Apologies to all you vegetarians out there.


Alice 10/30/10, 10:48 AM  

Eat bats? No way. I'm from Southeast Asia but no way in this life I'm going to eat one.

Margot 10/30/10, 11:29 AM  

Consider your Halloween post successful - you not only scared me with this bat recipe but grossed me out as well. (You got a laugh-out-loud-yuck from me.)

Happy Halloween,

Alyce 10/30/10, 12:14 PM  

Ew! I was hoping that the bat was a fake chocolate bat or something. Yuck!

Dorte H 10/30/10, 4:35 PM  

I think I may prefer flying bats in the belfry to having them in my pots and pans, but who knows - they may be absolutely delicious.

Anonymous,  10/30/10, 5:42 PM  

I'm just too afraid to click on the links to the recipes.

Anonymous,  10/30/10, 5:50 PM  

Everything about bats gives me the willies, I know I couldn't eat them. But, as a Halloween post this one is yummy.

Vasilly 10/30/10, 9:08 PM  

Eating bats?! I couldn't do it. The thought of a hairy bat being served in soup . . . Yuck!

Julie P. 10/31/10, 7:37 AM  

Well it is Halloween right? Yuck!

Marie Cloutier 10/31/10, 8:31 AM  

Bat-bathing- LOL
As far as Philly, I don't know. Just wasn't for me. Too crowded or something.

bermudaonion 10/31/10, 9:00 AM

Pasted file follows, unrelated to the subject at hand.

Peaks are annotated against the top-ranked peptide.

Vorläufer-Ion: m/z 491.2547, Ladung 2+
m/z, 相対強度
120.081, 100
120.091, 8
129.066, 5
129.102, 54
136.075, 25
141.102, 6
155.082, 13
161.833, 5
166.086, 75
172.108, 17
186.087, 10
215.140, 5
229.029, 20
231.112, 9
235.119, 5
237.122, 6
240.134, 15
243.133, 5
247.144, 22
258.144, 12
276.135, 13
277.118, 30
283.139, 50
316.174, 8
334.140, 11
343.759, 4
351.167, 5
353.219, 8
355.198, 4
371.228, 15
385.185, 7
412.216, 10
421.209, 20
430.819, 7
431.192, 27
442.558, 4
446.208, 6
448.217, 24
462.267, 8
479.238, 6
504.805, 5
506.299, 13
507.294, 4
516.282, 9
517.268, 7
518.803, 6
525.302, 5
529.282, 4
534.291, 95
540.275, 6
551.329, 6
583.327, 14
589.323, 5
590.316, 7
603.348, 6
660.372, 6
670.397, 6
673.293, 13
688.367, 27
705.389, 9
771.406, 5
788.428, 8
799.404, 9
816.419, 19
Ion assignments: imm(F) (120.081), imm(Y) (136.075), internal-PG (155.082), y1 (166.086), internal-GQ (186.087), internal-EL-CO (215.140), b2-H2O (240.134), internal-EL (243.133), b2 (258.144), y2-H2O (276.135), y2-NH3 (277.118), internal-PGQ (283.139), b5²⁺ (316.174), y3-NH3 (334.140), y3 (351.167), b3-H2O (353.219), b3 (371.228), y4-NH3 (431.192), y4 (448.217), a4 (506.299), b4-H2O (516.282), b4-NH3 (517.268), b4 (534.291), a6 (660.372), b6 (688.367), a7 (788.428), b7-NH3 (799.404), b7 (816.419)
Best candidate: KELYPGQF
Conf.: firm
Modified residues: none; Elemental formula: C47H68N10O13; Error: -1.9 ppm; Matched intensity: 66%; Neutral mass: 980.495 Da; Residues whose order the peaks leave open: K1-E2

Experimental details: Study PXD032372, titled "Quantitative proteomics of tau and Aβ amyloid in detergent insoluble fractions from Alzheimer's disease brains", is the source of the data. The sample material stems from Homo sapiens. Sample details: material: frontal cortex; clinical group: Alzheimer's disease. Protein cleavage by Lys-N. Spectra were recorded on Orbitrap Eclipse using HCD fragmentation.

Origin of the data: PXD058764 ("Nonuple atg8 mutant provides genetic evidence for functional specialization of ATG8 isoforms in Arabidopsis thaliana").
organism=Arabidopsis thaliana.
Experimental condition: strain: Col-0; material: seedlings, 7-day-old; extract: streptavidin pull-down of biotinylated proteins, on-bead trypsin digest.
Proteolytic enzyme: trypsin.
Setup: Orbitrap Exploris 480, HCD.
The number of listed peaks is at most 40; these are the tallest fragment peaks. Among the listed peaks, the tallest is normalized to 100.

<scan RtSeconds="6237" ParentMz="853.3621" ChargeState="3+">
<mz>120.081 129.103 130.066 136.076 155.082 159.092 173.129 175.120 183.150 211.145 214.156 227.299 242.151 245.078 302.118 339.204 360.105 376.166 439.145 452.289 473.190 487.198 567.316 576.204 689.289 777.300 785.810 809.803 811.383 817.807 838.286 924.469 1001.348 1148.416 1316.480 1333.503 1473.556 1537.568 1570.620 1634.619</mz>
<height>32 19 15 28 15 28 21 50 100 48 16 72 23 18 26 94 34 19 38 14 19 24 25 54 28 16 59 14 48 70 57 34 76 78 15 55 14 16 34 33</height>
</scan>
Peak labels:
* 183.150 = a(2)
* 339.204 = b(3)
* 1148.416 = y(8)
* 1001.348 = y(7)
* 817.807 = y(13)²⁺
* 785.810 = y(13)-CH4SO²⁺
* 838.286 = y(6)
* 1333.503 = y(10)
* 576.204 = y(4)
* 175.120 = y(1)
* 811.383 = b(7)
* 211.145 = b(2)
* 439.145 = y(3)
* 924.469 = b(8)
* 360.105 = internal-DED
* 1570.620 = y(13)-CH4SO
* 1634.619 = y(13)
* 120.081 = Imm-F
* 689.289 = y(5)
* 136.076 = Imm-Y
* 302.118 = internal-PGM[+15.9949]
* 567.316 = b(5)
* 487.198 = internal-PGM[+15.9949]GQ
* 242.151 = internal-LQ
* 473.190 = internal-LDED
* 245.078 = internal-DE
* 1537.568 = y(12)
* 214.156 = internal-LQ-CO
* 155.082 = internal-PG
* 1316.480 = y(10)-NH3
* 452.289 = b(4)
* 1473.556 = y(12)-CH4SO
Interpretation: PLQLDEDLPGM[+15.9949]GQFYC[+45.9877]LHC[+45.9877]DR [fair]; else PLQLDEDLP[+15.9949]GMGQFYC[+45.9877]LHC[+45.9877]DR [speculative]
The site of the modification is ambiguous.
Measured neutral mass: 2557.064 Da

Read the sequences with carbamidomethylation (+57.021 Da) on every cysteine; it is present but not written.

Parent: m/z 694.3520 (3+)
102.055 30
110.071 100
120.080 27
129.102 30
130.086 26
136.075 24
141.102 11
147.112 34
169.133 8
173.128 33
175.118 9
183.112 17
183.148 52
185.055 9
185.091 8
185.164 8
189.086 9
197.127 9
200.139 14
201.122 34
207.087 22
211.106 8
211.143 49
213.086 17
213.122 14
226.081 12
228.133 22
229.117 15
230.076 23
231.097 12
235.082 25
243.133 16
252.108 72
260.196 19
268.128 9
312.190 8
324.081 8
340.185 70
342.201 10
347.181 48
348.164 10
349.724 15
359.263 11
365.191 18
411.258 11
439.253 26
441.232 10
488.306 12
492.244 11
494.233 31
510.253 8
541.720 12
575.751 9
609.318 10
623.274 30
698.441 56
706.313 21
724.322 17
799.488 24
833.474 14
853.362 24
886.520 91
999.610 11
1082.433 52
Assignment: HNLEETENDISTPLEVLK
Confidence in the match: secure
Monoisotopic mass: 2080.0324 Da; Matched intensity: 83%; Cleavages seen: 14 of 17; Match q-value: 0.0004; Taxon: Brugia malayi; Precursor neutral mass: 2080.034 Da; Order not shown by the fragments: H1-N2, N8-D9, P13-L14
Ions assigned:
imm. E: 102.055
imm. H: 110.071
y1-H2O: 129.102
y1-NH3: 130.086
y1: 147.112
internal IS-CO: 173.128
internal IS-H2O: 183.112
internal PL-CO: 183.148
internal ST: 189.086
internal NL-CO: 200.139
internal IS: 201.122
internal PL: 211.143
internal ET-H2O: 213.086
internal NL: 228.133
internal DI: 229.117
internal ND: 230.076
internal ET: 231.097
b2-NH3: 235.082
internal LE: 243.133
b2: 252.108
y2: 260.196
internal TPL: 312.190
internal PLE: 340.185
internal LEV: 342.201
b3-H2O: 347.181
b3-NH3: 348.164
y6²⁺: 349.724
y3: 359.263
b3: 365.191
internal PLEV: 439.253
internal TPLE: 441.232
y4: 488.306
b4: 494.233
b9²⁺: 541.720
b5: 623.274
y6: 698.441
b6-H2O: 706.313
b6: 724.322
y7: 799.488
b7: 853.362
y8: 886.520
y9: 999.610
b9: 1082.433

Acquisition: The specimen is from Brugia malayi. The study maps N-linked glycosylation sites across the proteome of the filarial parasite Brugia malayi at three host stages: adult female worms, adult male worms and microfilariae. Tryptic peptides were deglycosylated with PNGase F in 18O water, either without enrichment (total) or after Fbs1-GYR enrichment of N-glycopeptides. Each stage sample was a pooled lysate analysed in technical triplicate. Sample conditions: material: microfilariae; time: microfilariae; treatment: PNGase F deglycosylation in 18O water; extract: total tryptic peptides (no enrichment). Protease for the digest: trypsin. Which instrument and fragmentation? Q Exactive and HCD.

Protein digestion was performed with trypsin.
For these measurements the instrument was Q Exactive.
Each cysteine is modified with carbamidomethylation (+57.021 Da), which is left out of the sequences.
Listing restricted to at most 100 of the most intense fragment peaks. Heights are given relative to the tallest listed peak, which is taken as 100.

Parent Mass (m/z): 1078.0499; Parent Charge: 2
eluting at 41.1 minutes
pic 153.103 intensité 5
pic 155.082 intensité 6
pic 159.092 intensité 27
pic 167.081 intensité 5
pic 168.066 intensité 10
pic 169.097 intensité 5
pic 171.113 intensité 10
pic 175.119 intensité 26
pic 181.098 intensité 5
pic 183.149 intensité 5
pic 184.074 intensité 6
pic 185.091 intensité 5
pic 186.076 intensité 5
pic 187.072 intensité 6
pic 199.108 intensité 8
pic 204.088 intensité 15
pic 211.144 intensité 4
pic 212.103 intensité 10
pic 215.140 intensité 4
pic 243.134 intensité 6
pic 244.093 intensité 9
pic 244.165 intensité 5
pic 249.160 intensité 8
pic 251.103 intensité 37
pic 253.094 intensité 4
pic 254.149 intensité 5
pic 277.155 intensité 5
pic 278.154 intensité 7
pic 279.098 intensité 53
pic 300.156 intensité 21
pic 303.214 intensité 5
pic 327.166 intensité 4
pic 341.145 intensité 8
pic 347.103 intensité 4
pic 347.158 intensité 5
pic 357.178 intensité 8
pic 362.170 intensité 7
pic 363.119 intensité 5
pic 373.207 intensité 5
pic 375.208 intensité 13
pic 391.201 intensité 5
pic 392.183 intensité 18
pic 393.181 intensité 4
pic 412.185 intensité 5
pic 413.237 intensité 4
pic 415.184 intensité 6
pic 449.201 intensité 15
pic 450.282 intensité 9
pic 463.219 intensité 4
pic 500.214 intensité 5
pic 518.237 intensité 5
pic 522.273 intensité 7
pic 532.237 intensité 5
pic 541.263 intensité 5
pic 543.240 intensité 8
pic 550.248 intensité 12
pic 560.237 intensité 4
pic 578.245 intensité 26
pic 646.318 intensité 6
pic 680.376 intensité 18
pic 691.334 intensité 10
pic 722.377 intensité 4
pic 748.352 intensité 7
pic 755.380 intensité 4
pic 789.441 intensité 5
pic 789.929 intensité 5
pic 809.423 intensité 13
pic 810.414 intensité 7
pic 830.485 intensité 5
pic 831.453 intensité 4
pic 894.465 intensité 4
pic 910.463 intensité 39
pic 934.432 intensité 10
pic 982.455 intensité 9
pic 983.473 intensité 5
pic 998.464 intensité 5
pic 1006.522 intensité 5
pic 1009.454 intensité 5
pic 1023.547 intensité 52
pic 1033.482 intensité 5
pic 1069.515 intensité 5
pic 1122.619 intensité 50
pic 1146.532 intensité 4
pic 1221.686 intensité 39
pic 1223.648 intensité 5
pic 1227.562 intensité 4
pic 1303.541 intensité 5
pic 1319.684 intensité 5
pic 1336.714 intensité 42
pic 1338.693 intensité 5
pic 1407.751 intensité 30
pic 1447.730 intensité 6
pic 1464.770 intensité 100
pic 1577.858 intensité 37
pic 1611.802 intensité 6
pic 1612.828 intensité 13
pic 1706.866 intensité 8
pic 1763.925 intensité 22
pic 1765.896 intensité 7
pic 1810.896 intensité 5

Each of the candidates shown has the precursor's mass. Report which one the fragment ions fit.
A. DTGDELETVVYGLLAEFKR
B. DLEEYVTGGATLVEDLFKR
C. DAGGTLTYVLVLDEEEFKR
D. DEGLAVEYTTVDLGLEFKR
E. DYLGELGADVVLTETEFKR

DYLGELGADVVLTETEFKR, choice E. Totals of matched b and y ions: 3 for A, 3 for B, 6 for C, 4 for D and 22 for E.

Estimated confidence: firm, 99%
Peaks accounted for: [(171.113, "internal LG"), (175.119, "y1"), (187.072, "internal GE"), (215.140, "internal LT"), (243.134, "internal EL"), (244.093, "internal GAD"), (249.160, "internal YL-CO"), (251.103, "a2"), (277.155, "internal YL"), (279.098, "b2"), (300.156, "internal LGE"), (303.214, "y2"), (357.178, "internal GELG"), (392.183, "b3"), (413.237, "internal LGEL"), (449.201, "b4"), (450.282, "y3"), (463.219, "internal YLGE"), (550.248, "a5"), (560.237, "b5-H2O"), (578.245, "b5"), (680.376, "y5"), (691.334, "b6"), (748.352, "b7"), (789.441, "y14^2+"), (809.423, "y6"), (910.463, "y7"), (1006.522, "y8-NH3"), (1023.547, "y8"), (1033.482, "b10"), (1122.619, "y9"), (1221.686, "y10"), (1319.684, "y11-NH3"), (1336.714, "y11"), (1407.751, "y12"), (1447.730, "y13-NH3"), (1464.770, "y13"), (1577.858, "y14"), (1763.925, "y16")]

My uncle actually ate bat one time when he was on a diplomatic trip - there's no way I could ever do that, but he'd eat anything.

Heather 10/31/10, 11:36 AM  

Bat is definitely not on my menu for this evening. Now if I could find a nice candy one that might be different. Great post. Thanks.

Ana S. 10/31/10, 12:42 PM  

Um, I think I'll also pass on the bat :P But this post is fascinating, and it raises all sorts of interesting questions about cultural relativity. As you said, most of us do eat other mammals! And we know that a large percentage of the world's population goes "ewww" at the western habit of eating pig or cow.

Robin M 10/31/10, 3:00 PM  

Ewwww! Just ewwww!

Jenners 10/31/10, 8:24 PM  

Well, I can in full confidence tell you that this is a post that I will NOT be referring to for cooking hints in the future! Perfect for the day though!

Peppermint Ph.D. 10/31/10, 9:57 PM  

I never imagined that people could/would eat bat...I'm pretty sure I couldn't do it. Very interesting info though...learn something new everyday :)

Jane of Australia 10/31/10, 11:39 PM  

mine might make you hungry again...

Heather 11/1/10, 9:32 AM  

oops, I just added my link for the Sweet and Spicy pumpkin seeds but mis-spelled seeds, I think you'll all understand what I meant.